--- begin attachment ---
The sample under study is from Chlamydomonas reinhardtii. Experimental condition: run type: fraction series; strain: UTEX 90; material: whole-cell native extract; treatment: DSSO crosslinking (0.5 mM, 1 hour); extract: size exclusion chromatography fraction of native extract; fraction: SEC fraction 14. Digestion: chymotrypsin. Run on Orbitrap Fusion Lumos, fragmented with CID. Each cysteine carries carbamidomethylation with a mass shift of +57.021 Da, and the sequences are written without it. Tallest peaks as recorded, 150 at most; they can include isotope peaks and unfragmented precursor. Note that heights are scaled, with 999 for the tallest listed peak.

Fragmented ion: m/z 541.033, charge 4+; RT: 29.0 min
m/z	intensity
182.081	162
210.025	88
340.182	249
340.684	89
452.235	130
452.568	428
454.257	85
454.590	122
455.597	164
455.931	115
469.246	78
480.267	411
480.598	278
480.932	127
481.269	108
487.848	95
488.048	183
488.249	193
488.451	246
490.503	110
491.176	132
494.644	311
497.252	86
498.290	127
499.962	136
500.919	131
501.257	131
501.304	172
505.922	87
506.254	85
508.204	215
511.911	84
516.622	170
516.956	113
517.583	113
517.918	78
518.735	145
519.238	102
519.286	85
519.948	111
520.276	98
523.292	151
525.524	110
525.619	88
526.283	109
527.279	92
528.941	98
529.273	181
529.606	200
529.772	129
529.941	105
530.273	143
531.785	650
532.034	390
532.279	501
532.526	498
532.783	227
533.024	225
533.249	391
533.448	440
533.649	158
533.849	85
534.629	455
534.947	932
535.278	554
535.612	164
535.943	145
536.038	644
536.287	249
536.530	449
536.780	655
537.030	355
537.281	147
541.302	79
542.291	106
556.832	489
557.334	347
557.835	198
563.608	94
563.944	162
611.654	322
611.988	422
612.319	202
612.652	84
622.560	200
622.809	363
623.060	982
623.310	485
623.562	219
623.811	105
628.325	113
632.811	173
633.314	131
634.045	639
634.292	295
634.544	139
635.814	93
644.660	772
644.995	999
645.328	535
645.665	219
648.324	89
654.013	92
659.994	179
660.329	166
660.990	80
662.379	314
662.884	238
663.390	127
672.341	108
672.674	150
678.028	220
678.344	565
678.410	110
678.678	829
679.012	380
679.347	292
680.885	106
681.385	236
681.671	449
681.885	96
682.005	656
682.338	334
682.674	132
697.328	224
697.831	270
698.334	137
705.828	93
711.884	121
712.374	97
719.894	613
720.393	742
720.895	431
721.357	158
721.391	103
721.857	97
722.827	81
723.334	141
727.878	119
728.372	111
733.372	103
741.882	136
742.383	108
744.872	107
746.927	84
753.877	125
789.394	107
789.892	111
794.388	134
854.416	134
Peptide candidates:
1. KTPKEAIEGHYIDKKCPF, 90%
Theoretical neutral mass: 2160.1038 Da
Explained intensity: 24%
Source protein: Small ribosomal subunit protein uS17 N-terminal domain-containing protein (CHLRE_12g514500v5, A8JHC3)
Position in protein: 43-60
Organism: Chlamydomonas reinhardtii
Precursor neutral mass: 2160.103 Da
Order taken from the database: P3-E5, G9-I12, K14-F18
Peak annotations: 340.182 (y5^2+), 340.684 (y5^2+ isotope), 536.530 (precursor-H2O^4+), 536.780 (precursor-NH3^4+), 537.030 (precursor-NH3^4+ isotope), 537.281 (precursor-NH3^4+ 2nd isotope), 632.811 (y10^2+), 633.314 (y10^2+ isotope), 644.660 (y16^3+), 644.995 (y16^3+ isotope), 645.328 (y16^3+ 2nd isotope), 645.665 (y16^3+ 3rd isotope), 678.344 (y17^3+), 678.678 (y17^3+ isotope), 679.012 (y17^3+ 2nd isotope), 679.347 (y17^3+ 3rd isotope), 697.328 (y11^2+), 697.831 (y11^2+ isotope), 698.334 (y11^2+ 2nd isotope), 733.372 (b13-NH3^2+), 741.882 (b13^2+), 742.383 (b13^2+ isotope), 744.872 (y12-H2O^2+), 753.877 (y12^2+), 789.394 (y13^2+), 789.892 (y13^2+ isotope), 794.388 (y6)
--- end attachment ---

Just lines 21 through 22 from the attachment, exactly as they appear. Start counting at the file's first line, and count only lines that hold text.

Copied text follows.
488.249	193
488.451	246